Looks like cane-burning season is coming up fast, and that means many Maui residents found a nice “Dear Neighbor” letter in their mailboxes this weekend.
“2014 was a challenging year for our operations,” states the Mar. 6, 2015 letter, signed by Hawaiian Commercial and Sugar (HC&S) General Manager Rick Volner, Jr.. “Wet weather throughout the year created difficult harvesting conditions and delays which hindered sugar production. HC&S produced just over 162,000 tons of sugar, the lowest annual production since 2009… HC&S’s financial losses might have been greater if not for the perseverance and dedication of our 750 employees.”
Boo hoo. Maui gets a little sorely needed rain, and HC&S (a subsidiary of Alexander & Baldwin) wants sympathy because it couldn’t burn as much cane in the fields as it would have liked.
Here’s some historical context, taken from Carol A. MacLennan’s 2014 book Sovereign Sugar: Industry and Environment in Hawai‘i. Today, 750 HC&S employees grow, harvest and process sugar on 36,000 acres of Maui. A century ago, sugar grew more than 200,000 acres across the state, employing more than 43,000 people. Today’s output of 162,000 tons is nothing compared to the more than 500,000 tons produced in 1910 (or the nearly million tons of sugar produced in 1940, for that matter).
Today, HC&S is just a fragment of Hawaii’s old sugar empire. It’s a fact caused not by any change in the weather, but by the rise of tourism land development as the state’s dominant economic engines. And new health trends, most recently highlighted by the World Health Organization (WHO), threaten to reduce what’s left of Big Sugar’s hold over Maui even further.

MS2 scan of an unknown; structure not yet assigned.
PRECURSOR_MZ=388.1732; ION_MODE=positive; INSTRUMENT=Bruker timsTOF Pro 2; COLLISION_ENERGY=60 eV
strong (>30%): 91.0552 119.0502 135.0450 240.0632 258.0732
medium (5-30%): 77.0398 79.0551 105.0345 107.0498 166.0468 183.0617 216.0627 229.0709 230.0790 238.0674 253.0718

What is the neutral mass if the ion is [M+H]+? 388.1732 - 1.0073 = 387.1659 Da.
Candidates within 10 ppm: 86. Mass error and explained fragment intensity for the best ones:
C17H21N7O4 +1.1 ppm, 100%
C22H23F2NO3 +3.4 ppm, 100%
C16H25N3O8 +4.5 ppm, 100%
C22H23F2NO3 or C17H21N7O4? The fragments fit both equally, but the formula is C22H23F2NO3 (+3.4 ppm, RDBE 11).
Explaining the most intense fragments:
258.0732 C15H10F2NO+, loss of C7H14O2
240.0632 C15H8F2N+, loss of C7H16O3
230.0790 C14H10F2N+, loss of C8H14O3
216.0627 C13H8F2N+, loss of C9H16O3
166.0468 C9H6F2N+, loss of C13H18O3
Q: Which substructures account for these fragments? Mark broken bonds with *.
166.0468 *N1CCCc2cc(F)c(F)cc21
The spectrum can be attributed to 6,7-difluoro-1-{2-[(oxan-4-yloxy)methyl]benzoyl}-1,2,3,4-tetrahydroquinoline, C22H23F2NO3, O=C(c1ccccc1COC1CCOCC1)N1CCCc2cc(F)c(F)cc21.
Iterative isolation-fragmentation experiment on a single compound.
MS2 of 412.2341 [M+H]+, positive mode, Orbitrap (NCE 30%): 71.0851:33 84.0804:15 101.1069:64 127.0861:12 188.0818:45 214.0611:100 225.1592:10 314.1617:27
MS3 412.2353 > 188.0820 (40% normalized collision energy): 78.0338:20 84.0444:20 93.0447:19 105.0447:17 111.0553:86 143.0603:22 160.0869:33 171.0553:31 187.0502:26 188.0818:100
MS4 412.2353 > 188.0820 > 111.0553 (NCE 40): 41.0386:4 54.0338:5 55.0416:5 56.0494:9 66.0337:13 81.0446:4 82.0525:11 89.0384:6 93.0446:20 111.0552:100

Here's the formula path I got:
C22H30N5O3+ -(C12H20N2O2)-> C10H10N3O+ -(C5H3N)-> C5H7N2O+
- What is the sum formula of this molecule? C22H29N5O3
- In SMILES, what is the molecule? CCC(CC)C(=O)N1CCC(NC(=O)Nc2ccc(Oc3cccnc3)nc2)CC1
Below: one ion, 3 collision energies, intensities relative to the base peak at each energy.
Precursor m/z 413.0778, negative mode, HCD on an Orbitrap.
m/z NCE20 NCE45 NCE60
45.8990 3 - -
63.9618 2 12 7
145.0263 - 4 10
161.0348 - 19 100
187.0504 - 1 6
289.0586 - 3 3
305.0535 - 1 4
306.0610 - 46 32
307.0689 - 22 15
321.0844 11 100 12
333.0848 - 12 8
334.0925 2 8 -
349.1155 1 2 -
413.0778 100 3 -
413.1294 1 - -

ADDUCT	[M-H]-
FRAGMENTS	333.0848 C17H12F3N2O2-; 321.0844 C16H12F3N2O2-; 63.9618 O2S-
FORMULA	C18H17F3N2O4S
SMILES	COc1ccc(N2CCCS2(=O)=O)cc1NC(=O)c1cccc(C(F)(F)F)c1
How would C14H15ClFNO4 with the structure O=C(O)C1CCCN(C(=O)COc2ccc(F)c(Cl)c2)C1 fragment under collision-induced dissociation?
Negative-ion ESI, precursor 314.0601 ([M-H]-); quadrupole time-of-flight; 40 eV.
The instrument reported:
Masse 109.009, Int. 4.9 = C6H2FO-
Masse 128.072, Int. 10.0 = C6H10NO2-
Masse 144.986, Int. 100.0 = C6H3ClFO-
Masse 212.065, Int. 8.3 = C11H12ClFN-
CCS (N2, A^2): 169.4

In his Mar. 6 letter, Volner acknowledged this trend in a vague, self-serving way. “In 2014, HC&S had the honor of the being the presenting sponsor for the Heart Association’s Maui Heart Walk,” states the letter. “Our employees walked alongside our fellow community members to raise over $123,000 for cardiovascular health education, the highest amount of funds ever raised for the Maui Heart Walk.”
While certainly an honorable achievement, HC&S quite possibly could have done even more good for the world’s collective cardiovascular health by simply going out of business.
“The U.N. health agency says the world is eating too much sugar and people should slash their intake to just six to 12 teaspoons per day–an amount that could be exceeded with a single can of soda,” the Associated Press reported on Mar. 5. “Experts have long railed about the dangers of sugar and studies suggest that people who eat large amounts of the sweet stuff are at higher risk of dying prematurely from heart problems, diabetes and cancer, among other conditions.”
Just something to think about the next time you see a big cloud of cane smoke in the skies over Central Maui.
Photo of HC&S’ sugar mill in Pu’unene: Tim Plank/Wikimedia Commons